About Mongo Santamaria
A Mongo Santamaria concert is a mesmerizing spectacle for both the eyes and ears, and even as he entered his seventies, this seemingly ageless Cuban percussionist/bandleader could energize packed behemoth arenas like the Hollywood Bowl. A master conguero, Santamaria at his best creates an incantatory spell rooted in Cuban religious rituals, quietly seating himself before his congas and soloing with total command over the rhythmic spaces between the beats while his band pumps out an endless vamp. He has been hugely influential as a leader, running durable bands that combine the traditional charanga with jazz-oriented brass, wind, and piano solos. He also reached out into R&B, rock, and electric jazz at times in his long career. No Cuban percussionist, with the possible exception of Santana's Armando Peraza (and let's not count Desi Arnaz), has reached more listeners than him. Santamaria moved to New York in 1950 and spent six years performing and recording with Tito Puente and Cal Tjader. After his mass-market breakthrough, the 1963 Top Ten single "Watermelon Man," Santamaria's cross-pollination of jazz, R&B, and Latin music led to a high-profile contract with Columbia that resulted in a wave of hot, danceable albums between 1965 and 1970. He later returned to his Afro-Cuban base, recording for Vaya, Concord Picante, and the Fantasy subsidiary Milestone. Santamaria passed away in 2003.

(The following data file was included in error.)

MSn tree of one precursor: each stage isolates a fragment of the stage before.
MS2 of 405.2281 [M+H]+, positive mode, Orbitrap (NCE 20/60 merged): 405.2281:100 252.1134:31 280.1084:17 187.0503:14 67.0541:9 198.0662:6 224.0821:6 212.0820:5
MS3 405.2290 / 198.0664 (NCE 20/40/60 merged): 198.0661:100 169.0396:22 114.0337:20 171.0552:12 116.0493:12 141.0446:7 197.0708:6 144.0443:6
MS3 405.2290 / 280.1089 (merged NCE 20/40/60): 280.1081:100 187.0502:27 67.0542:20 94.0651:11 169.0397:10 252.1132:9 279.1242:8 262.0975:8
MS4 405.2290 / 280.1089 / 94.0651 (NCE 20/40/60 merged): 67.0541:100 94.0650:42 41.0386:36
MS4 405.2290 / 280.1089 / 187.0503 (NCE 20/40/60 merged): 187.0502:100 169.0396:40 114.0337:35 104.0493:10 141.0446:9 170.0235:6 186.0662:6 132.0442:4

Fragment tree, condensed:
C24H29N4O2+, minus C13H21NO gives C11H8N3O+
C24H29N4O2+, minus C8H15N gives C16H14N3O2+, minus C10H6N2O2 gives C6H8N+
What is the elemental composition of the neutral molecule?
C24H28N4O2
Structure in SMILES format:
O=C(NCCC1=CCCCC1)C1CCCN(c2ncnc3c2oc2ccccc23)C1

BORNApril 7, 1922